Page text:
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Will communication ever become impossible?

  1. Apr 14, 2013 #1
    First, I want to apologize for my ignorance and for misplacing this thread if there is a cosmology forum it would better fit into. My question is as follows. The universe is expanding at an ever-accelerating rate. Will the rate of expansion ever exceed the velocity of virtual photons traveling between particles, making communication impossible? Or will the only form of communication be wave interference with vacuum energy?
     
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  3. Apr 14, 2013 #2

    mathman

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    The accelerated expansion affects distances on a large scale. Anything closer, such as galaxies within the same cluster are unaffected.
     
  4. Apr 14, 2013 #3

    marcus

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    When people talk about "accelerated expansion" they are usually referring to the standard cosmic model, socalled LCDM model.

    What that amounts to (I hope you realize this) is that the expansion speed of a distance of some given length has been slowing down and is predicted to continue slowing down but more and more gradually: if the designated distance is one Megaparsed then the speed is currently around 70 km/s and expected to slow down to around 60 km/s. (but not to zero)

    If you don't understand that this is what they mean when they say "accelerated" then you need to ask questions until you get clear about it.

    According to the latest report (Planck mission) the current expansion rate is around 1/144 of one percent per million years and it is expected to continue declining towards around 1/173 of one percent per million years.

    This would not effect our solar system, or Milky galaxy, or our neighbor galaxies. It will not prevent Andromeda galaxy from continuing to approach Milky, and so on. Our local cluster of galaxies will remain held together by its gravity, as usual.

    So the standard model LCDM leaves lots and lots of room for "communication" out into the indefinite future with its acclaimed and highly advertised "accelerated expansion".
     
    Last edited: Apr 14, 2013
  5. Apr 14, 2013 #4
    Mathman, thank you for the response. I'm not sure why there is such a difference in effects however. I was referring to a "heath death" type of scenario. In other words, after acceleration has progressed to the point where no organization above individual particles exists.


    Marcus, it's interesting to hear that the expansion rate works differently than I had thought. My interpretation of your post is as follows. The distance between any two points expands at a certain percent per year. Thus the distance grows exponentially over time. However the rate is slowing.

    Now I'm curious about something else. Does the rate eventually slow toward zero, the point at which there is no cosmic inflation besides normal particle motion?
     
    Last edited: Apr 14, 2013
  6. Apr 14, 2013 #5

    marcus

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    I want to agree and emphasize what Mathman said. this is well-known. standard cosmology does not pull familiar structures like planets, solar systems, galaxies, local groups of galaxies, apart.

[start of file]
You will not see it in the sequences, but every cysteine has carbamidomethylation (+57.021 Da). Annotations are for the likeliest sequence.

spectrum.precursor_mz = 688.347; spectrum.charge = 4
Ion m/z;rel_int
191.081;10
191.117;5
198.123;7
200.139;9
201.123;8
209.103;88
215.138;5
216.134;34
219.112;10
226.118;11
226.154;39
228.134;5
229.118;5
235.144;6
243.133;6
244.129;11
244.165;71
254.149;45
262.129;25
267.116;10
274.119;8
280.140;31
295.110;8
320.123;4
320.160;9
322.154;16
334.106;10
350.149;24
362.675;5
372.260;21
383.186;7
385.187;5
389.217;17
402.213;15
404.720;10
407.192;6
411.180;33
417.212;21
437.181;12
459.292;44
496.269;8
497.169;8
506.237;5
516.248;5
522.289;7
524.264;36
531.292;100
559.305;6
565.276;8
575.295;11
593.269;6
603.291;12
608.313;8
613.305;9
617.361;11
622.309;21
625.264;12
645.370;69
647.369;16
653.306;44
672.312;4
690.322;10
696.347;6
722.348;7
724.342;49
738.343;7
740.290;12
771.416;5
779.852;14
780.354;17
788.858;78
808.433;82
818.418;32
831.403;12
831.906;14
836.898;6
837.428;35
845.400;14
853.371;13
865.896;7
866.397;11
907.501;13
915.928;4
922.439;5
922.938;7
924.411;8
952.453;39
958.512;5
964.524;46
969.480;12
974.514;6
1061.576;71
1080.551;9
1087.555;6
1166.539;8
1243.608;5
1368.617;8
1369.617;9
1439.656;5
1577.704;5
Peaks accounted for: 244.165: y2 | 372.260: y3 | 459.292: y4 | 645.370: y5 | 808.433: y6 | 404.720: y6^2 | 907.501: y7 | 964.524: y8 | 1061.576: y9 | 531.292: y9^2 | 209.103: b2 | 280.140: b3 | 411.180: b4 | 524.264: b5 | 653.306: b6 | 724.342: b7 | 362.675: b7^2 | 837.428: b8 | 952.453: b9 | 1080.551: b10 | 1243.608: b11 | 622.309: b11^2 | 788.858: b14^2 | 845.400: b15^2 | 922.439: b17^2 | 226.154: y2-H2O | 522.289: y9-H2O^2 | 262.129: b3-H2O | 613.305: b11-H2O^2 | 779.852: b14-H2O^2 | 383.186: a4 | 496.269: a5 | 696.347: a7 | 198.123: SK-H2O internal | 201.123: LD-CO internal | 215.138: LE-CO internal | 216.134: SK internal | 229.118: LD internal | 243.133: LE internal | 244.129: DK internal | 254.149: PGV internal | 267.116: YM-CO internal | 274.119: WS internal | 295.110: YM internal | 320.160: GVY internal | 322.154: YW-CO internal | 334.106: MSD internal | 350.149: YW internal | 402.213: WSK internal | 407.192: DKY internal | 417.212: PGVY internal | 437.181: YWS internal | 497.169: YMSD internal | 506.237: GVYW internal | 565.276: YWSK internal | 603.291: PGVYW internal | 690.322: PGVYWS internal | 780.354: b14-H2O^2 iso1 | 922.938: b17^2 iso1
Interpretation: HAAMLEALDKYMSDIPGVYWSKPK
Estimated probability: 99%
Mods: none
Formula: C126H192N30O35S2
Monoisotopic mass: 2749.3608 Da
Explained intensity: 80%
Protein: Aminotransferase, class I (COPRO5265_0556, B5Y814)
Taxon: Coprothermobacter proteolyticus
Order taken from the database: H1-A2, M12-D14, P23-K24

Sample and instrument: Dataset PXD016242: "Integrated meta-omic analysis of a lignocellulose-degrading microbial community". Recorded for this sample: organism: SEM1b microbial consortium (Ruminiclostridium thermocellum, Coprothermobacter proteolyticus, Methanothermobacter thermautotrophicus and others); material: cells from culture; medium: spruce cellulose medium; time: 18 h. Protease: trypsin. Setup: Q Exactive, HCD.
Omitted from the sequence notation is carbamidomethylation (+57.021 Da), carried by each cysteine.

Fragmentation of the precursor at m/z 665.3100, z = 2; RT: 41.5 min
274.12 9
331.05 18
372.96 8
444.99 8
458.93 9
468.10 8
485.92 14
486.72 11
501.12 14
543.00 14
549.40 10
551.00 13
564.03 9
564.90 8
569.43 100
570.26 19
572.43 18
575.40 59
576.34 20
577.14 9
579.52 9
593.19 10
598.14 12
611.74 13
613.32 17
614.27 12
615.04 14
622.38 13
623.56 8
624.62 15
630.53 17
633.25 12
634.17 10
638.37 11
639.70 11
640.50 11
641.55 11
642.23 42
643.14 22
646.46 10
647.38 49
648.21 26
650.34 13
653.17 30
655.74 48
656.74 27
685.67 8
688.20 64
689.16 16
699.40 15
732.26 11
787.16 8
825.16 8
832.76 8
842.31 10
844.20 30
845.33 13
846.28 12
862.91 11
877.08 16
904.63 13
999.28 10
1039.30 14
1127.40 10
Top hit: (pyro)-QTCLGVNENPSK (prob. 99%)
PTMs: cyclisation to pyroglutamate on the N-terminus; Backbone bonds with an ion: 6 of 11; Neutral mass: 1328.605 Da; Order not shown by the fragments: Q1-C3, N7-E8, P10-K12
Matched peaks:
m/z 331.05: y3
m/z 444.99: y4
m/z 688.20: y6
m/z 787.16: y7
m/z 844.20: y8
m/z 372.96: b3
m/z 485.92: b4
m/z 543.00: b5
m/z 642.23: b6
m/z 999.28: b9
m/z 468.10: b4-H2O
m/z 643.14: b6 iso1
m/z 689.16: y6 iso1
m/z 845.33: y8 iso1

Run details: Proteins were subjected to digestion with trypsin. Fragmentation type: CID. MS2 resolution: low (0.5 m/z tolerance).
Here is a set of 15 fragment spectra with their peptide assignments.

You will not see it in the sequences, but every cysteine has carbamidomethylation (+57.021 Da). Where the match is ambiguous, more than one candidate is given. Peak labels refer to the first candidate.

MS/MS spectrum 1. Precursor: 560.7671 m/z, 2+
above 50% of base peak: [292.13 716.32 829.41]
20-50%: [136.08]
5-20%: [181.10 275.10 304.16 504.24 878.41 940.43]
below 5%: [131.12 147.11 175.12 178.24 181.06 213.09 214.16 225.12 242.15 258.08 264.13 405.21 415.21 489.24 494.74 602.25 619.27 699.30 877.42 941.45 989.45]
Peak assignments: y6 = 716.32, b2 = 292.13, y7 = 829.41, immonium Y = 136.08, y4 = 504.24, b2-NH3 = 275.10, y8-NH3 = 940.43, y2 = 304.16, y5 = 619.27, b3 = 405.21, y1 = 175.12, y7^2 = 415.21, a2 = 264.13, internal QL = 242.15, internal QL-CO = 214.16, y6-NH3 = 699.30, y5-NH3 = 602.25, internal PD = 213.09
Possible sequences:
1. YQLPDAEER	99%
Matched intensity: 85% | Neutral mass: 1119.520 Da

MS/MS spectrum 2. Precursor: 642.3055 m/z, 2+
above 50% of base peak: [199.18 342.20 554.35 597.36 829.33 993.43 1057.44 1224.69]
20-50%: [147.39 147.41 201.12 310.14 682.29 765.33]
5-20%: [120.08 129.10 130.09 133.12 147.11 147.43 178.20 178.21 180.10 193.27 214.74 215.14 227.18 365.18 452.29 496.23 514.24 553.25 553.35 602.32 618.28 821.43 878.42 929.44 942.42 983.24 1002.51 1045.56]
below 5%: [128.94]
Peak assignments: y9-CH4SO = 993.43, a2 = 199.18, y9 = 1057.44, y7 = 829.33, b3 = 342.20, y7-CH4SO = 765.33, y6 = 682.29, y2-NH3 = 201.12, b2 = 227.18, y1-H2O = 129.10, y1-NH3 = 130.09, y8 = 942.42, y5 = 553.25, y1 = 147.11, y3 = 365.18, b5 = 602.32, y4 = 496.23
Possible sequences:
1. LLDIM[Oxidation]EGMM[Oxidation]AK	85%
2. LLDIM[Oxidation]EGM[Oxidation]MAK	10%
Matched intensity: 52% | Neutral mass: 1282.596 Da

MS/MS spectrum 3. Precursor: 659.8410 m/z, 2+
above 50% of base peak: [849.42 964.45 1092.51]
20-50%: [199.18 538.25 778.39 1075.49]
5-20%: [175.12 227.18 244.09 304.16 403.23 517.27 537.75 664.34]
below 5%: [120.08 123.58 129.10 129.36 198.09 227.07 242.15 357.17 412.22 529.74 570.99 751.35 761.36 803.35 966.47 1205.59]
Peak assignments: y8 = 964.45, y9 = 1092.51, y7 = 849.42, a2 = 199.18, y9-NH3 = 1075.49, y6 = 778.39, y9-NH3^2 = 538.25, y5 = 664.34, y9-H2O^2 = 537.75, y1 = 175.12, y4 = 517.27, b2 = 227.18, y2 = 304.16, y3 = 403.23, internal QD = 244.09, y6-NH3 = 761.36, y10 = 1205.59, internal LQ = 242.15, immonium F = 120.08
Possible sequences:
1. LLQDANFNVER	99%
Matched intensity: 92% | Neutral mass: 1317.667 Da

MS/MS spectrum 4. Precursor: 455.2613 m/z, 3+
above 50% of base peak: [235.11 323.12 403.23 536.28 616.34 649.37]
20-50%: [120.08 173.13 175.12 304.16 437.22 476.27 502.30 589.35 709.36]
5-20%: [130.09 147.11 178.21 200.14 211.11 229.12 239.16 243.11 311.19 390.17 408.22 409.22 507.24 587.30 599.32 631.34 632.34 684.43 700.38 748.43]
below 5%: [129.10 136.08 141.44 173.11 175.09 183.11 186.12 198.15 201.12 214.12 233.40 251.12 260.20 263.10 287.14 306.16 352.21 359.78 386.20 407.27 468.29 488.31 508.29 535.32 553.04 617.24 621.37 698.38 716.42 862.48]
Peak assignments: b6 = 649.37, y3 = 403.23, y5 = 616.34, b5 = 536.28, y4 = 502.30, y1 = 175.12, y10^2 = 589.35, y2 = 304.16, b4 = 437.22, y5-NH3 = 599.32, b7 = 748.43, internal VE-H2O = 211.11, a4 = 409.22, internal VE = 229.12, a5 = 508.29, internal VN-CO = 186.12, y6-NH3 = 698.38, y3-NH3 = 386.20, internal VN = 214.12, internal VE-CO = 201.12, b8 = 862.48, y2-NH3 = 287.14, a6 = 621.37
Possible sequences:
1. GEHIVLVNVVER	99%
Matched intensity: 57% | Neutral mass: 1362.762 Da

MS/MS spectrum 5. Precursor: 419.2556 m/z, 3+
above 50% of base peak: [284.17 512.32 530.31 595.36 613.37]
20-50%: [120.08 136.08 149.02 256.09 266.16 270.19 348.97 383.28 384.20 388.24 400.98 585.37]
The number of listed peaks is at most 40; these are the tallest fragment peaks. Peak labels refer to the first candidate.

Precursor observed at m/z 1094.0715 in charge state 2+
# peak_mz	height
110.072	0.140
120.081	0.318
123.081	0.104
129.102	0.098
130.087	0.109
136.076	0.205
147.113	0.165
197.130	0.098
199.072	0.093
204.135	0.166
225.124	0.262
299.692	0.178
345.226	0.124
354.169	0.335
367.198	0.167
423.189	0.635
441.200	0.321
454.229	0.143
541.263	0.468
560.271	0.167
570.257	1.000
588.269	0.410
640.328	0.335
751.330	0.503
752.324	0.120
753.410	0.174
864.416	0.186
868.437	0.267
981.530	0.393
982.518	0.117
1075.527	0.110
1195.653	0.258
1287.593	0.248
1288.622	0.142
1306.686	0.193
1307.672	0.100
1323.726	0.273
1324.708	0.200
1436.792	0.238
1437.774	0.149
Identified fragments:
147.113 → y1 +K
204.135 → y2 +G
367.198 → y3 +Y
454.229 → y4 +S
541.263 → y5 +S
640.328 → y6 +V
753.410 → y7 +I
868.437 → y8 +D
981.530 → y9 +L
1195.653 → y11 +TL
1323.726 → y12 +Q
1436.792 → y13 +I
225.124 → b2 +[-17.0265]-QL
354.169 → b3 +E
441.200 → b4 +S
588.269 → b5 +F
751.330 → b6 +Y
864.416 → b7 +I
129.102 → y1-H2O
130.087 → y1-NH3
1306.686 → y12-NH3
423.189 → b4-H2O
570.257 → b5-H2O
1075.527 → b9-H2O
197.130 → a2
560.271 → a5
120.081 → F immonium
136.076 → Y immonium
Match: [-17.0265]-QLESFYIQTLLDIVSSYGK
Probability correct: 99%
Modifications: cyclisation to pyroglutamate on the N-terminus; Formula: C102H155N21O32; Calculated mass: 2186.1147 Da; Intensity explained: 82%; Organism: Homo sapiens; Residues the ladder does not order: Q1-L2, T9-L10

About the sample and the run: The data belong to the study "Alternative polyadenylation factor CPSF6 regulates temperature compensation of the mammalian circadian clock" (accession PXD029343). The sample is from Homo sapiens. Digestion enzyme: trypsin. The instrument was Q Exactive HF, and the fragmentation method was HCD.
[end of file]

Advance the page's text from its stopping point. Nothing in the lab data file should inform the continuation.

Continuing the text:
"Heat death" is something different. It does not have a necessary connection with accelerated expansion. People were describing "heat death" many years before 1998 when the "acceleration" of expansion was discovered.

    Heat death refers to misfortunes like stars using up all their fuel, and stars dying, and life becoming more and more difficult as people run out of ideas for making energy. It is a thermodynamic or entropy notion. It does not require "acceleration". I recall people describing heat death end of life back in 1960s. Not to be confused.
     
  7. Apr 14, 2013 #6
    Thank you for the responses. I think that answers my questions.
     
  8. Apr 14, 2013 #7

    marcus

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    Great! Have a look at this picture of the growth over time of the separation between a pair of observers
    http://ned.ipac.caltech.edu/level5/March03/Lineweaver/Figures/figure14.jpg
    the dark solid line is the standard model case.

    It's like starting a savings account in a bank where the bank is constantly and very gradually reducing the rate of interest it pays.

    Today it pays 1/144%, in the distant future it will stabilize at 1/173%. (see post #3)
    If the percentage rate were constant your account would grow exponentially. But as long as they keep cutting back on the interest rate, it does not grow exponentially. However as long as they reduce the rate gradually enough there will still be almost exponential growth. So there is a kind of tradeoff or tug of war between the two.

    You see in the picture that until around 5 or 6 billion years ago the slope was declining---the curve is convex seen from above. that's because the percentage rate was dropping fast. Then around 5 billion years ago the percentage rate was still declining (as it is projected to keep doing) but so gradually that the slope begins to increase. The curve begins to look concave from above, a bit like exponential.

    Increasing slope means "acceleration" (of a single growing separation watched over a long span of time). So in that sense there is acceleration, even though the percentage growth rate is declining, and the Hubble rate is declining, and the growth speed of any fixed given length, like e.g. a million lightyears, is slowing.
     
    Last edited: Apr 14, 2013
  9. Apr 15, 2013 #8
    Thanks for the additional explanation. So the acceleration is neither exponential nor logarithmic, but almost-exponential. Interesting concept.
     
  10. Apr 15, 2013 #9

    marcus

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    You are entirely welcome! I'd like to see how this works: please tell me if this helps or hinders understanding. It may be too much confusing information all at once.
    Go here:
    http://www.einsteins-theory-of-relativity-4engineers.com/TabCosmo9.html